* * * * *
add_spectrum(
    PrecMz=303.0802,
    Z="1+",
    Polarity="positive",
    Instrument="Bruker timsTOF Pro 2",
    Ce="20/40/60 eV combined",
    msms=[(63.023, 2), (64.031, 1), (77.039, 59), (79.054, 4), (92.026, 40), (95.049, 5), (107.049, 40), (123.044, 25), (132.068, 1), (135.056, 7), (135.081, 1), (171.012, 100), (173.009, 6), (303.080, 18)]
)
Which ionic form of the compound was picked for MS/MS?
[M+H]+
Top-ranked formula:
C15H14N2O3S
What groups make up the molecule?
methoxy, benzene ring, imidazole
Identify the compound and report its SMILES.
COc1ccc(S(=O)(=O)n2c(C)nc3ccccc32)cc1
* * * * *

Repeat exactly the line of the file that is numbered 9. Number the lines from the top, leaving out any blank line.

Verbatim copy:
Which ionic form of the compound was picked for MS/MS?